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The function GetKeyState() returns a SHORT that contains the key's state (up/down in the high-order bit, and toggled in the low-order). How do I get those values?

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up vote 8 down vote accepted

Simple bit manipulation will work. SHORTs are 16-bit integers, so to get the low- and high-order bits you can do the following:

lowBit = value & 1;
highBit = ((unsigned short) value) >> 15;

Also, note that the LOBYTE and HIBYTE macros are used to break SHORTs into low- and high-order bytes, not to test individual bits in a byte.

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It is more common to AND with 0x8000 instead of bitshifting. – bobobobo Dec 26 '12 at 3:46

That's not how you use the return value of GetKeyState(). Do it like this instead:

SHORT state = GetKeyState(VK_INSERT);
bool down = state < 0;
bool toggle = (state & 1) != 0;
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thanks hans, but that was an example i just wanted to know how to get the low and high bits of a short – Dylan Mar 14 '11 at 18:21
Use value && 0xff for the low byte, value >> 8 for the high byte. – Hans Passant Mar 14 '11 at 18:22
value & 0xff* you want bitwise, not logic – cantrem Mar 14 '11 at 18:24
Oops, that's right. – Hans Passant Mar 14 '11 at 18:29

The normal way to check the result of GetKeyState or GetAsyncKeyState is bitwise-and with 0x8000 (binary 1000 0000 0000 0000).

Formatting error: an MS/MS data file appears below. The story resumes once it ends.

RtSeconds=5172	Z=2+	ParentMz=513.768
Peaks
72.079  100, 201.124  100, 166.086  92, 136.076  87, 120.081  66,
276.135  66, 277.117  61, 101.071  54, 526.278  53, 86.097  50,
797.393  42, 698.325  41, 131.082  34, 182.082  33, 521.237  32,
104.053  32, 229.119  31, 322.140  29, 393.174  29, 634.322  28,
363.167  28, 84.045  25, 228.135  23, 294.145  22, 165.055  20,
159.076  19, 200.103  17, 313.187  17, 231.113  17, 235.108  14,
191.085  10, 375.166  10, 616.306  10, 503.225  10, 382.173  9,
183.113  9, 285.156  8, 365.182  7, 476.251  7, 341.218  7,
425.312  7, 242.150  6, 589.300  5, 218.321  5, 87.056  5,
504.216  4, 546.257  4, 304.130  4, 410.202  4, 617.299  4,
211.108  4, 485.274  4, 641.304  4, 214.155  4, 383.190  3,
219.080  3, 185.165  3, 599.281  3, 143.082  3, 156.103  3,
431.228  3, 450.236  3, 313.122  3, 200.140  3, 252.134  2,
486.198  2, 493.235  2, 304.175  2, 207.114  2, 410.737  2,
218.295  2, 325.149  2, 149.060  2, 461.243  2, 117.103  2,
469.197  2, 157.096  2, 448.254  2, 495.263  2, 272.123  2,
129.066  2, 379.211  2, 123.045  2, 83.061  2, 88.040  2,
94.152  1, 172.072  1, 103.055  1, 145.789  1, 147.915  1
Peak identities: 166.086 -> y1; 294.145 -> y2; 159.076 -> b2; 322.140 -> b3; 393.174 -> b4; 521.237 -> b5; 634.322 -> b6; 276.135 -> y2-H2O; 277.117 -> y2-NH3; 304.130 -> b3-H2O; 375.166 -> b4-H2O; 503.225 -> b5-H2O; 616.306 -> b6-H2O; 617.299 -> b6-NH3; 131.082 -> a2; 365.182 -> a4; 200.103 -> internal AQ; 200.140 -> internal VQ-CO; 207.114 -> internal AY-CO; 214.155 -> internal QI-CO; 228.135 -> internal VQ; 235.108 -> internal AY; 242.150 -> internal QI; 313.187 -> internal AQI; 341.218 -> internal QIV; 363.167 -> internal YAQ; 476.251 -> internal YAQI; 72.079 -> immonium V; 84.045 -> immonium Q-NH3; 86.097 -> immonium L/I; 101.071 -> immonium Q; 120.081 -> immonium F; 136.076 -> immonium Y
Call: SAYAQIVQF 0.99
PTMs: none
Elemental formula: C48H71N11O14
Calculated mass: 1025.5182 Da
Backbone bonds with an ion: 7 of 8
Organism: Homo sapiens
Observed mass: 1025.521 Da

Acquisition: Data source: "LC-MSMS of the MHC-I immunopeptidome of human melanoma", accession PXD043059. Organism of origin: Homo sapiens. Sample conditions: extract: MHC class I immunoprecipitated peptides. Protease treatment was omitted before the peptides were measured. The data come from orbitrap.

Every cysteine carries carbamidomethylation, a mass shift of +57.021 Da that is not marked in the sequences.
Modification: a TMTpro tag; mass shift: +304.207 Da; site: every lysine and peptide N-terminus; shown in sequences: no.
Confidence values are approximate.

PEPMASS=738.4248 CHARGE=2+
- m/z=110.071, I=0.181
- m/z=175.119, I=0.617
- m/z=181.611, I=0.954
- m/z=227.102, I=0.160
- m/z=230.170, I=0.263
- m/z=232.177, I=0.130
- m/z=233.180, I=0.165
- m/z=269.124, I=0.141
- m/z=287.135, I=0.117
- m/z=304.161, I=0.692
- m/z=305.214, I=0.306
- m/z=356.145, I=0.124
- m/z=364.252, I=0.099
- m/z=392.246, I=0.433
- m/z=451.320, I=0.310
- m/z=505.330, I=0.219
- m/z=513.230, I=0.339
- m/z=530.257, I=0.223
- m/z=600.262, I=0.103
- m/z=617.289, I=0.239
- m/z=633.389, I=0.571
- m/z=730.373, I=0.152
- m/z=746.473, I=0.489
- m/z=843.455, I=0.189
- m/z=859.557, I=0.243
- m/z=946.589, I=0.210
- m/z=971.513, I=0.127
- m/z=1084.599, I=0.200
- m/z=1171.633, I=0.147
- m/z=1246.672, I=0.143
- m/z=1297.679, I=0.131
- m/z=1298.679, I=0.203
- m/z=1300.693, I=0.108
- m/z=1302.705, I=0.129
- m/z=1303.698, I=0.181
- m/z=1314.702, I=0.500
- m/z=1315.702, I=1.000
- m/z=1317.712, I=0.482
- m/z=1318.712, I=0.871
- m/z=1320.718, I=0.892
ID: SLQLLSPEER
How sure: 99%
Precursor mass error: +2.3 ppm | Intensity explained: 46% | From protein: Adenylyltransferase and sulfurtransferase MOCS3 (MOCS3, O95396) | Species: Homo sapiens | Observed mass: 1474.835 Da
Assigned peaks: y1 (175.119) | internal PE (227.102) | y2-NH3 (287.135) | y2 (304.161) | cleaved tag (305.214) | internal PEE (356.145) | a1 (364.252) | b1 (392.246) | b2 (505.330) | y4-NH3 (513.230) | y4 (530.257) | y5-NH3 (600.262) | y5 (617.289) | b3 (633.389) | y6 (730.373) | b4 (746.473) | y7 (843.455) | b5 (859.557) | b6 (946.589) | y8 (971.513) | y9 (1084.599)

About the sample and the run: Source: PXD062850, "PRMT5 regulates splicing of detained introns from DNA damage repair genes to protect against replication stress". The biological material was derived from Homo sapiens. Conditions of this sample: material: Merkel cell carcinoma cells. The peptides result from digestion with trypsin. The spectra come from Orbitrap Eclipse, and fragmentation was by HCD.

#define IS_DOWN( GetKeyState(x) & 0x8000 )
if( IS_DOWN( VK_ESCAPE ) ) // escape is down.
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#define LOBYTE(a) ((CHAR)(a))
#define HIBYTE(a) ((CHAR)(((WORD)(a) >> 8) & 0xFF))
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do you mean LOSHORT and HISHORT instead of LOBYTE and HIBYTE because those two are already defined in 'Windows.h' – Dylan Mar 14 '11 at 18:10
I think what Dylan is looking for is ChrisV's answer, since the GetKeyState() documentation states that "If the high-order bit is 1, the key is down; otherwise, it is up.". For me that means "the most significant bit". Dylan, basically the LOSHORT/HISHORT macros and the shifting/masking for GetKeyState() are two different things. – cantrem Mar 14 '11 at 18:21
I agree, I skimmed the question and upvoted ChrisV. – Brandon Moretz Mar 14 '11 at 18:21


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WORD != SHORT. WORD == unsigned SHORT. For a beginner, there's no reason to assume that HIBYTE, which is documented to accept a WORD, would also accept some other type. It's also not clear whether the result would still be unsigned even though the argument wasn't. – Rob Kennedy Mar 14 '11 at 18:38
I guess it doesn't matter because the OP wasn't interested in bytes anyway... Still I think knowing WORD == SHORT is better than not knowing anything about the relation between the two :) – Dan Berindei Mar 14 '11 at 19:41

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